Recall that to win, Roberts only had to get six out of 11.
The sole market where Roberts is ahead is the Nikkei which is down 3.2 per cent.
The average change is all 11 items is a gain of 12.9 per cent.
This article first appeared on the Yahoo7 Finance web page at this address: https://au.finance.yahoo.com/news/burst-of-good-news-gives-rba-plenty-to-ponder-235236967.html
Burst of good news gives RBA plenty to ponder
The RBA Board meets next week with a flood of new information before as it sits down to consider the next step for monetary policy.
Since the last meeting of the RBA, when it surprisingly cut interest rates to a fresh record low of 1.75 per cent, the economic news has been enlightening.
Most of the important news has been strong.
GDP growth was 1.1 per cent in the March quarter and 3.1 per cent over the year. Growth is back at trend and lifting.
House prices surged 1.6 per cent in May to be up 5 per cent since the start of the year and up 10 per cent from a year ago.
Employment rose 10,800 in April and the unemployment rate remained at 5.7 per cent, a two and a half year low.
There was some concerning news, although not all that surprising, was released with the slump in business investment and company profits continuing. This continued the trend evident over the past few years even though it has not been so bad to derail the overall economy. There seems little to no chance the RBA will move interest rates again next week, or in fact again in the cycle.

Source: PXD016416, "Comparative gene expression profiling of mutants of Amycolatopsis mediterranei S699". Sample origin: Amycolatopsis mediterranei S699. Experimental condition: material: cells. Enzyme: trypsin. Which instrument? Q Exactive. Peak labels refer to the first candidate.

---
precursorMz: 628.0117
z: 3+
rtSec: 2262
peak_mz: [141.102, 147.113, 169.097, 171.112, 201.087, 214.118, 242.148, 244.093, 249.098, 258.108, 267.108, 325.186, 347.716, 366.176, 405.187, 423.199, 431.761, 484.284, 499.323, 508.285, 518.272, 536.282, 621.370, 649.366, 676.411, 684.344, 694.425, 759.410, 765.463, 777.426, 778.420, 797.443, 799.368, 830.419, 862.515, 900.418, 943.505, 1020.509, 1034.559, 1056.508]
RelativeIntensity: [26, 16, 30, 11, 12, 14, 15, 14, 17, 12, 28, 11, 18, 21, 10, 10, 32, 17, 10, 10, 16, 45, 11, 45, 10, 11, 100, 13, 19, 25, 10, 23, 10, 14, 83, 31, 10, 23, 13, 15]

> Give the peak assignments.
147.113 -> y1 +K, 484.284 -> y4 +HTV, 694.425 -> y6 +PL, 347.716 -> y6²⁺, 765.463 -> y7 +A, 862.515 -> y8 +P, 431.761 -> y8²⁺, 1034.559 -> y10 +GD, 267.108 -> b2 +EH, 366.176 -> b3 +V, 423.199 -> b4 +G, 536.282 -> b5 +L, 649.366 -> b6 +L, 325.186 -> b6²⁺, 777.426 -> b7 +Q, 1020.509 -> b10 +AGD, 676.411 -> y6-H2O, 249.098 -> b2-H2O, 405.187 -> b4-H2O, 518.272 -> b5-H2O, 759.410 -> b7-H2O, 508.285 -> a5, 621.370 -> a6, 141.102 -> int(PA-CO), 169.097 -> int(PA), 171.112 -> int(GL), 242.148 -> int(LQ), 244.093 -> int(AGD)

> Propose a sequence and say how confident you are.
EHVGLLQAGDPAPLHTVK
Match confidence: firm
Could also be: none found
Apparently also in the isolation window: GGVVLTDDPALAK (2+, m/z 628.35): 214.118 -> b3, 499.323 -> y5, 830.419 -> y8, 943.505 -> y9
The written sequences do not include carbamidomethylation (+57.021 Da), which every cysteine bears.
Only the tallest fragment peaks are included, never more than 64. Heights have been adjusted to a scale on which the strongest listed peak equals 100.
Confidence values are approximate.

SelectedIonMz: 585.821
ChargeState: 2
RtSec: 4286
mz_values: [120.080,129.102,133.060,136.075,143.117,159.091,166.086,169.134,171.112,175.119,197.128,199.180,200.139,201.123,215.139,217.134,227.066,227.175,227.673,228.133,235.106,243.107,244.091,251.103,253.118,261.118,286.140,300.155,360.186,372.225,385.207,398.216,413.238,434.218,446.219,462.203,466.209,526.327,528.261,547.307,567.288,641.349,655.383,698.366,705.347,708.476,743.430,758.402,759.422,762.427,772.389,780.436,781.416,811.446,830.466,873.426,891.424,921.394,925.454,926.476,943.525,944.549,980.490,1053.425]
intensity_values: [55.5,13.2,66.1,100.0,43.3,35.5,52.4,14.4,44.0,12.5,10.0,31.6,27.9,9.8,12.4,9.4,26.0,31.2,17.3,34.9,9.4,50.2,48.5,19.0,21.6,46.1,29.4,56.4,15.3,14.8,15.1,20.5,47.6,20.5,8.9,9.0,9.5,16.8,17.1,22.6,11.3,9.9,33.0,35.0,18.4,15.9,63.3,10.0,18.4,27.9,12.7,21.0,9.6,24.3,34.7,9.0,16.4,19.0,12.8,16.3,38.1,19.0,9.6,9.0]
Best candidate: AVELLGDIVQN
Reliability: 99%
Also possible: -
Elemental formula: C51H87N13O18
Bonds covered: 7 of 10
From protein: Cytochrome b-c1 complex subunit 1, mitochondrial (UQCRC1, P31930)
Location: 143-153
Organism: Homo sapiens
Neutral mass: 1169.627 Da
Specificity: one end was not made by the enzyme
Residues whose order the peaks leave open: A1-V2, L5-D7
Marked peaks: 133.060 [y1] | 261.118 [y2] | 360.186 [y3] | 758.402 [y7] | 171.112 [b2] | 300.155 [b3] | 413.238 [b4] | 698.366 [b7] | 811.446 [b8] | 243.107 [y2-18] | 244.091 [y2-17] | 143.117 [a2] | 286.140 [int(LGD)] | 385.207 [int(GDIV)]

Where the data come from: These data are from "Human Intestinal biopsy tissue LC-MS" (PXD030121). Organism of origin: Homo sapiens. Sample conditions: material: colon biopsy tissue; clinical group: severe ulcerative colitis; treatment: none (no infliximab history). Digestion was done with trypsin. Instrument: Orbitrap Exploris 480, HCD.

While the bulk of the focus from the March quarter national accounts was on the remarkably good 1.1 per cent growth in real GDP, buried in the data tables was information on the amount (volume) of tobacco consumed by the household sector.
The news on smoking was just fantastic.
It revealed that the consumption of tobacco fell by 2.8 per cent in the March quarter building on falls in each of the previous six quarters.
Since the plain packaging laws for cigarette packets was introduced in December 2011, the volume of tobacco consumed in Australia has fallen a staggering 27.3 per cent.
Think about it - for every 100 packets of cigarettes that were sold at the end of 2011, now only 73 are being sold.
With population growth of around 7 per cent, that is a one-third fall in per capita smoking.